Eric Buterbaugh has always loved fragrances. When he was just a kid, growing up in the tiny Oklahoma town of Purcell, he kept 50 bottles of perfume in a cabinet in his bedroom.
“I loved smelly stuff all my life, so this really was a dream for me, and it happened,” he said during a recent Houston visit to promote the re-launch of his namesake fragrance line at Saks Fifth Avenue.
Buterbaugh—known as Hollywood’s “florist to the stars,” he counts Gwyneth Paltrow, Demi Moore, and Nicole Richie among his friends and clients—launched his signature line of floral fragrances in 2015. The Spanish fragrance giant Puig acquired the brand last year and worked with Buterbaugh to brighten up the packaging (it now comes in a colorful box with drawings of tropical flowers and pink flamingos) and introduce several new scents.
“We have 17 fragrances now,” Buterbaugh explained over lunch at Saks' 51fifteen restaurant before excusing himself to mingle with Houston’s top social titans at a party for the 2020 Sweetheart Icons in the cosmetics department. “I originally launched with eight. Since we were acquired by Puig, it’s amazing going from a three-person start-up to having an art department in Paris and all these things.
“We weeded out a few fragrances that weren’t really working and brought in some new ones," he continued. "We brought in some ouds in the last year and they are performing. Our No. 1 fragrance is Saffron Oud, and we have a Rose Oud that is doing well.”
At first, Buterbaugh was resistant to introducing oud, one of the world’s strongest and most expensive fragrance ingredients. “We really wanted to interpret it in a different way, mixing the strongest ingredient you could use with some of softest flowers,” he said. “And we did the ouds in a black crystal bottle rather than the clear bottles [that the other fragrances come in], so it’s very beautiful.”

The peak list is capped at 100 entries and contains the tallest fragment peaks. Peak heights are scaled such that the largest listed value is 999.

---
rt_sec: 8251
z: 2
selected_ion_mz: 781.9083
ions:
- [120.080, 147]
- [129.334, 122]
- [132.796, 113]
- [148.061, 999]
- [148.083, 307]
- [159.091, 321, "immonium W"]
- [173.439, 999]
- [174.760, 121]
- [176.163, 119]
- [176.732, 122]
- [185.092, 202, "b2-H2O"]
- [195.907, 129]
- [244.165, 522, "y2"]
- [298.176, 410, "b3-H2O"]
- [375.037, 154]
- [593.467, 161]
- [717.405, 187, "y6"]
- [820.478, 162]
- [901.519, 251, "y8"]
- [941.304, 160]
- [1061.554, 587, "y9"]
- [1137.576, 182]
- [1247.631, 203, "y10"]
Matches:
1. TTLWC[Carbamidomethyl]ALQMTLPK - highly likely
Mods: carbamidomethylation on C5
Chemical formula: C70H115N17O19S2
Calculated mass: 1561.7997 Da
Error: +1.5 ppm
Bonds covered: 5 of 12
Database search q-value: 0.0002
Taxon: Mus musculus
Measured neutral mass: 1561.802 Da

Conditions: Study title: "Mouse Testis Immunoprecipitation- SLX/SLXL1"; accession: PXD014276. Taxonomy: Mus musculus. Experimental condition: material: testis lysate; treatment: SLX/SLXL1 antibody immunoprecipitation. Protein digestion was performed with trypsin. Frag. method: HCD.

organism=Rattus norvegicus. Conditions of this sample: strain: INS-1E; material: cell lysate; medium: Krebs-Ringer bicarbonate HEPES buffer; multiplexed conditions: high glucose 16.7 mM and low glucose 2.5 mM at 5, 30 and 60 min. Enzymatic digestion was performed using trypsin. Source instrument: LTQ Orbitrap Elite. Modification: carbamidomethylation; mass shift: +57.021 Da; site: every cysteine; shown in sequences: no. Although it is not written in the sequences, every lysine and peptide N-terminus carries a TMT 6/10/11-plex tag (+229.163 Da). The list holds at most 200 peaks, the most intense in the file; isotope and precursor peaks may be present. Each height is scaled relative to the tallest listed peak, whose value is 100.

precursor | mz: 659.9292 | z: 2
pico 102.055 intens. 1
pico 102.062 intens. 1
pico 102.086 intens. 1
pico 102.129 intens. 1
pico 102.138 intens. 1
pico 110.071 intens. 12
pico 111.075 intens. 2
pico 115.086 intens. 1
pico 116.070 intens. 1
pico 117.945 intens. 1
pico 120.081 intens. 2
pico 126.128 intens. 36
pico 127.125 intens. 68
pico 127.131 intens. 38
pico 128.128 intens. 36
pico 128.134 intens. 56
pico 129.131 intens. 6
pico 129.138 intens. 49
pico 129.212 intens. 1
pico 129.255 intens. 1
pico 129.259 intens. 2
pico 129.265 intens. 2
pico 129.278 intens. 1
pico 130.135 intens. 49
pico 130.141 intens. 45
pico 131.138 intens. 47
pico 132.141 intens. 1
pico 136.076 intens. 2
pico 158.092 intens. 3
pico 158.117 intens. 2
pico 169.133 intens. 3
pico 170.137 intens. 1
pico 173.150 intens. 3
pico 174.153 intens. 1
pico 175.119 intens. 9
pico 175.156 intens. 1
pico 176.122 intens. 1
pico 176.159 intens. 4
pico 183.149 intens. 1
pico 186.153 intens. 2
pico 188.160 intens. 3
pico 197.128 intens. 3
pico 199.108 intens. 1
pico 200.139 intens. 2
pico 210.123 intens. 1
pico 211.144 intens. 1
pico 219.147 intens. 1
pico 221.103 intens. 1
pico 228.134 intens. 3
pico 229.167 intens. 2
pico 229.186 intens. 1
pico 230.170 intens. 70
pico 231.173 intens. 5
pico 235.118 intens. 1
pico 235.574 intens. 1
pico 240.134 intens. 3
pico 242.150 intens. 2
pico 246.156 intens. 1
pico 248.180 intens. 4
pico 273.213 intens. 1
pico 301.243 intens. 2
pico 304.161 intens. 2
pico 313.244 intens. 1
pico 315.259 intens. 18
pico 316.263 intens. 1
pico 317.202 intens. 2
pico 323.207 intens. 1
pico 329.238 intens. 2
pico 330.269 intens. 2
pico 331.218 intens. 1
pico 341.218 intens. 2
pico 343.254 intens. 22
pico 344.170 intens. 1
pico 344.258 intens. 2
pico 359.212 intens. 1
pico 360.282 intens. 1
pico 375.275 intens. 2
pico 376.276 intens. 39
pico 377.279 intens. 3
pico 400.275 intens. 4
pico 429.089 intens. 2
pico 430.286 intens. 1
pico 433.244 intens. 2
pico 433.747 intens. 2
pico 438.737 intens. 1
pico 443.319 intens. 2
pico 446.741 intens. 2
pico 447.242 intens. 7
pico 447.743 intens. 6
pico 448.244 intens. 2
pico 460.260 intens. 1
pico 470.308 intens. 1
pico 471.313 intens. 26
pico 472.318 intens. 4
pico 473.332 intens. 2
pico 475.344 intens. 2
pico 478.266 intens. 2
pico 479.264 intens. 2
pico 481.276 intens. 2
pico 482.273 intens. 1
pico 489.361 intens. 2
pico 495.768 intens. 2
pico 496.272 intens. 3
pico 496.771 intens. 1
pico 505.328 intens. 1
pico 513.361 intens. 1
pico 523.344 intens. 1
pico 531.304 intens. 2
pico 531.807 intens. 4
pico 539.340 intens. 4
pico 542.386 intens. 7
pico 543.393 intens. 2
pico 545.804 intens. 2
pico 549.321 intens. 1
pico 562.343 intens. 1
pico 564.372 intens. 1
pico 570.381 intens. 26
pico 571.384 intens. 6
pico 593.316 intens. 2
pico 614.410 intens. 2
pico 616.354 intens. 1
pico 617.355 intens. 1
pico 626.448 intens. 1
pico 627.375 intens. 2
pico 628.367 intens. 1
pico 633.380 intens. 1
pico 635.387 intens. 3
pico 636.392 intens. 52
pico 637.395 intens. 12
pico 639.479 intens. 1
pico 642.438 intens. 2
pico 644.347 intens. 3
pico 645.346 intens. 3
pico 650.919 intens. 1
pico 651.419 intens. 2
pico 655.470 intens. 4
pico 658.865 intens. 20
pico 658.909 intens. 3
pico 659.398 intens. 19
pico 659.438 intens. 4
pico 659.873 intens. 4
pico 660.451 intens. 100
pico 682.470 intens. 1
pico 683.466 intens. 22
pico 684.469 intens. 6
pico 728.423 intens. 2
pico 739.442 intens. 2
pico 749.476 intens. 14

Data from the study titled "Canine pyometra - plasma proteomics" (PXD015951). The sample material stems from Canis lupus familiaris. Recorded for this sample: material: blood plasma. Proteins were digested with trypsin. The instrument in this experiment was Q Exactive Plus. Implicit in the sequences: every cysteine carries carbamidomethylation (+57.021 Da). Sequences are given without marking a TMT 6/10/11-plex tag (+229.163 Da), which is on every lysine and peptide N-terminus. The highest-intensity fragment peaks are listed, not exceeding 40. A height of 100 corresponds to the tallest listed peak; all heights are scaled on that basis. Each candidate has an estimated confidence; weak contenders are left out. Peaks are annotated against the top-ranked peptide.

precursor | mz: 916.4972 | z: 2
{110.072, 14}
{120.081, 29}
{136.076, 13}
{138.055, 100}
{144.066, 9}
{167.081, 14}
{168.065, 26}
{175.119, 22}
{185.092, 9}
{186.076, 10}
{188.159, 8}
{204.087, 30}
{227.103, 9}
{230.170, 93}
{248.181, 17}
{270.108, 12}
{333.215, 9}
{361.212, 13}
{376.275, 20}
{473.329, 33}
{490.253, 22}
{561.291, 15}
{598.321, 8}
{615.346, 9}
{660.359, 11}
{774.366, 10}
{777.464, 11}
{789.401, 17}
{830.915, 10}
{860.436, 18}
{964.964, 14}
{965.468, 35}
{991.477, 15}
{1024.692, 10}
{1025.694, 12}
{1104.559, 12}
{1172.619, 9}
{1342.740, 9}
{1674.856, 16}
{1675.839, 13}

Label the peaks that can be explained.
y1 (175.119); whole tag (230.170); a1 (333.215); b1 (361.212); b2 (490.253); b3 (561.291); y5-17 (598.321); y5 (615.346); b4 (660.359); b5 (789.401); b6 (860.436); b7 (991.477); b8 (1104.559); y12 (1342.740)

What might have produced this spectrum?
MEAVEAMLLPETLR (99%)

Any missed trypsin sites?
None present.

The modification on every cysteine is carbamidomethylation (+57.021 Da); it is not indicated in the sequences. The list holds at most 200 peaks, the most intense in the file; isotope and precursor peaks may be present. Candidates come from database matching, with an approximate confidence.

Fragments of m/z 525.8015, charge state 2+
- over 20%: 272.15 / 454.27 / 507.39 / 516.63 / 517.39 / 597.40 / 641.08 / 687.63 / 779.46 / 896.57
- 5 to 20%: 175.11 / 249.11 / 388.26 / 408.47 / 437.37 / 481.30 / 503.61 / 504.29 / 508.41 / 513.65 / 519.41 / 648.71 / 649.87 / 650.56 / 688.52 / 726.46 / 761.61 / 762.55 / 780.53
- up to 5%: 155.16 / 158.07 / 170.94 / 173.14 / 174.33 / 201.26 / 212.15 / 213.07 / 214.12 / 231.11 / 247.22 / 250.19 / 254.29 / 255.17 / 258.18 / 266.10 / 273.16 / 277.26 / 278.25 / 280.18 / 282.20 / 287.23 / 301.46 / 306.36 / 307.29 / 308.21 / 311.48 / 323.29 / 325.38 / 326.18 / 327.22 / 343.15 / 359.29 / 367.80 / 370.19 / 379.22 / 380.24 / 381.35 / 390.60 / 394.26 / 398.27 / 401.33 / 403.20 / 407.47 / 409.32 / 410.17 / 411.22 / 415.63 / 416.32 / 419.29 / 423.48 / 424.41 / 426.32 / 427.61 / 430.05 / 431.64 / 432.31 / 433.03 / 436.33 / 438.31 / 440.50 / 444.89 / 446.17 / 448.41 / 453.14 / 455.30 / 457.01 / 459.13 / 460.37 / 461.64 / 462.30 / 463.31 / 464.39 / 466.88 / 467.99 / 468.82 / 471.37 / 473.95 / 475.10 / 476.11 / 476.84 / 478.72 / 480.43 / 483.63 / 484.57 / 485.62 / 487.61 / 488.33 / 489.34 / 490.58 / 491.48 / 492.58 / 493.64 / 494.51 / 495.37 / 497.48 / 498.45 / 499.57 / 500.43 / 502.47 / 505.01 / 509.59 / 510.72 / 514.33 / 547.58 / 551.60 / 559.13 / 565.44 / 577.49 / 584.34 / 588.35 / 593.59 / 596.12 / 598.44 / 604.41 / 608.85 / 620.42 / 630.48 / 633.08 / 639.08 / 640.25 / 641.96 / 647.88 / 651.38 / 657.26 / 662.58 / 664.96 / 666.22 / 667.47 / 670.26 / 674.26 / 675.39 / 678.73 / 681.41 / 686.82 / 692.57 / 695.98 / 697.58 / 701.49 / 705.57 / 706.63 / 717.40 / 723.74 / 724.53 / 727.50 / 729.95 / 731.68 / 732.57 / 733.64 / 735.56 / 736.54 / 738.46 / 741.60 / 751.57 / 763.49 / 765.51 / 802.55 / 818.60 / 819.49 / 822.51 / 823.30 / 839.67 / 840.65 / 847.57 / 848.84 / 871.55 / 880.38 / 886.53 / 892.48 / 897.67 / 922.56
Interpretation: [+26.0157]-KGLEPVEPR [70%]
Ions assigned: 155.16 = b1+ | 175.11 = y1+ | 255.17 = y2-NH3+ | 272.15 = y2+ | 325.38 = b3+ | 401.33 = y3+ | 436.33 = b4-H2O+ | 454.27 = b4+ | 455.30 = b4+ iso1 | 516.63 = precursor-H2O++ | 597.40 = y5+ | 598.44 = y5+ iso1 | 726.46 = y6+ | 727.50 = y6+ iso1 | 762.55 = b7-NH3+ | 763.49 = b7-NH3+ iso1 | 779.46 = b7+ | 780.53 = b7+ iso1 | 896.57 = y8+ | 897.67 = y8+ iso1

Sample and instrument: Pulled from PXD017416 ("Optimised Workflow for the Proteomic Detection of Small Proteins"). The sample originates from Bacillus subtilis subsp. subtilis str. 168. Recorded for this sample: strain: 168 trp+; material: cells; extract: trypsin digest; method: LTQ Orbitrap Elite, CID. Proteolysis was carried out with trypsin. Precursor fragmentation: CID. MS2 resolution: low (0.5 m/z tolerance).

His fragrances, which range from $210 to $500 per bottle depending on size, are all natural.
“I didn’t understand until I started working with all of the most famous noses that almost every fragrance connected with a fashion house is all chemicals," he said. "They’re not trying to be in the perfume business, they’re trying to make money—so they make it as cheap as possible. That’s why a lot of them smell the same. To me, a lot of those just smell like Raid.”
Buterbaugh’s journey from a boy in the rural Southwest to Hollywood notable began when he snuck off to Dallas in the early ‘80s and landed a job at the hippest store in Big D at the time: Versace. When the Italian fashion house closed its Dallas boutique during the oil bust in the mid-'80s, Buterbaugh was transferred to the Beverly Hills store, where he developed friendships with many top stars.
He also became pals with the late Gianni Versace, who tapped him to run the giant Versace boutique in London.
“I was in my late 20s, and I was running around with supermodels. I knew every movie star and music star. I was having a ball," he recalled. "But when all of that leveled off, I didn’t like the fashion world. It’s back-stabby, and I’m just a little boy from Oklahoma.”
He moved back to L.A. and got into the floral business almost by accident when he arranged flowers for a friend’s party. “I never planned it, but I loved it straightaway,” he said.
Now, 23 years later, he remains the go-to florist for the Hollywood crowd—and a favorite dinner guest. He's known for his ribald sense of humor, which he traces to his upbringing in the southwestern U.S.
“I think people in the Southwest have some sort of spirit. They’re fun, and they have fun. L.A. can be a little holier-than-thou with all this political correctness. My God, it’s so exhausting,” he said.
“In Texas, if you drink too much, the next day you say, ‘We had so much fun last night.’ In L.A., someone takes you aside and says, ‘There could be a problem here,’" he added. "In the South they have a sense of humor. I love to laugh.”
Moving into fragrances seemed a logical extension for Buterbaugh, although he notes that flowers from a florist rarely have a smell. “Unfortunately they have bred the fragrance out of it,” he said. “I felt like, being somebody who loved fragrance, I had to figure out a way to get that back.”
His favorites from his collection are the Saffrod Oud and the 1947 Dahlia, which he describes as a “very sexy nighttime fragrance.”
“I wear it every day, and I literally I do my wrists. I do behind my ears. If I’m not dressed when I’m putting it on, I do it on the crook of my arm. And usually after I’m dressed—because I can—I do a whoosh all over me. I do it on my bald head. I feel like I should smell good all the time,” he said. “It’s nice having all of these to play with.”